AUSTIN – In an unprecedented election where parks became a major issue at the top of the ballot for the Governor’s race, at the bottom of the ballot, a number of quieter ballot propositions racked up major gains for Texas parks, recreation and green space. In bond elections in Austin, Houston, Dallas, Irving, Williamson County, Rosenberg, Bee Caves and West University Place, voters approved more than $623 million in bonds to acquire new park land and natural areas and to improve recreation facilities.
“Parks and recreation won big on the ballot yesterday,” said Environment Texas Director Luke Metzger. “At a time when many parks are suffering and natural areas are quickly being eaten up by sprawl, millions of Texans put their money where their mouth is and made a big investment in green spaces, water quality, playgrounds, bike trails and in our overall quality of life”.
The bonds included:
Proposition 2 - $50 million for protecting land in the Barton Springs watershed - passed with 68.76%
Proposition 3 - $84.7 million for parks and recreation – passed with 72.81%
Proposition 3 - $343 million for parks and recreation – passed with 81%
Proposition C - $55 million for parks – passed with 64%
Proposition 3 - $56,475,000 for parks and recreation – passed with 69%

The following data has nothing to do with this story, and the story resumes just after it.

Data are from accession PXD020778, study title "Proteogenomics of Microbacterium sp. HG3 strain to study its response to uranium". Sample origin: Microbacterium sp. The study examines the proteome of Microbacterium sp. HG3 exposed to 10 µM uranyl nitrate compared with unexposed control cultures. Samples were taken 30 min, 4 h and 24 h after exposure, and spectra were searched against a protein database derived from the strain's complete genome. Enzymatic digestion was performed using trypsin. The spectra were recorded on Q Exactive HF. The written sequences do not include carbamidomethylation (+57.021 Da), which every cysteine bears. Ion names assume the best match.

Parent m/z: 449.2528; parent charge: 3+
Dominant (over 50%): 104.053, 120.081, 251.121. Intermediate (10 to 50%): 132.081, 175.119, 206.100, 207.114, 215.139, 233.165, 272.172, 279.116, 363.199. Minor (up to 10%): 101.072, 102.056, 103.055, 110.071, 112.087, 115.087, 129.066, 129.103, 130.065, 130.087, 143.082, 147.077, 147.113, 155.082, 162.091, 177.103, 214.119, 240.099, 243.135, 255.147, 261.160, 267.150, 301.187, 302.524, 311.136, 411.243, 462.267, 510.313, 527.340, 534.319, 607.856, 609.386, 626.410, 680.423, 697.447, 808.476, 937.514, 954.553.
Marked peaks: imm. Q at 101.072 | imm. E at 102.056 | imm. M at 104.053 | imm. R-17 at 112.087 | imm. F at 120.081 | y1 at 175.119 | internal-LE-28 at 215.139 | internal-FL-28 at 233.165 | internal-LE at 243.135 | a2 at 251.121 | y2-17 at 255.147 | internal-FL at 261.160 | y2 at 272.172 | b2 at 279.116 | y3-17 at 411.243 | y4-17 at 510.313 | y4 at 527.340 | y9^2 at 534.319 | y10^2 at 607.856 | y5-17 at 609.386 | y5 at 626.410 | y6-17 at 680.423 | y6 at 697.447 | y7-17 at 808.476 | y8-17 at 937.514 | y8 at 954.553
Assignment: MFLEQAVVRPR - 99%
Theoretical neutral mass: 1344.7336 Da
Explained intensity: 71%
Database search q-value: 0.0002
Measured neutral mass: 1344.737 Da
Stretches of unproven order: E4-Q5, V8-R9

Proposition 2 - $22 million for parks – passed with 60.72%
Proposition 3 - $3.5 mil for parks – passed with 64%
West University Place
Proposition3 - $2 million for parks – passed with 51%
Proposition - $7 million for parks – passed with 77%
Grapevine voters approved a half-cent sales tax increase that will mean millions more for parks and other public priorities
Environment Texas played a major role in the passage of Austin Propositions 2 and 3, contacting over 20,000 voters by deploying canvass staff door to door and in busy public places in the Austin area for the last nine months.
Metzger contrasted the strong support for parks funding of local governments with that of the Texas Legislature’s.
“Local governments are clearly doing their part and it’s time for the state to step up”, said Metzger. “If there was any doubt left in the Legislature’s mind about public support for Texas parks, the votes yesterday should clear that up. Texans want a state with abundant parkland for recreation, where our rivers and streams are protected, and where wildlife has a place to survive and thrive.”
Metzger called on the Legislature to follow the recommendations of a blue-ribbon parks advisory panel which this summer urged lawmakers to increase funding for state and local parks by $85 million per year.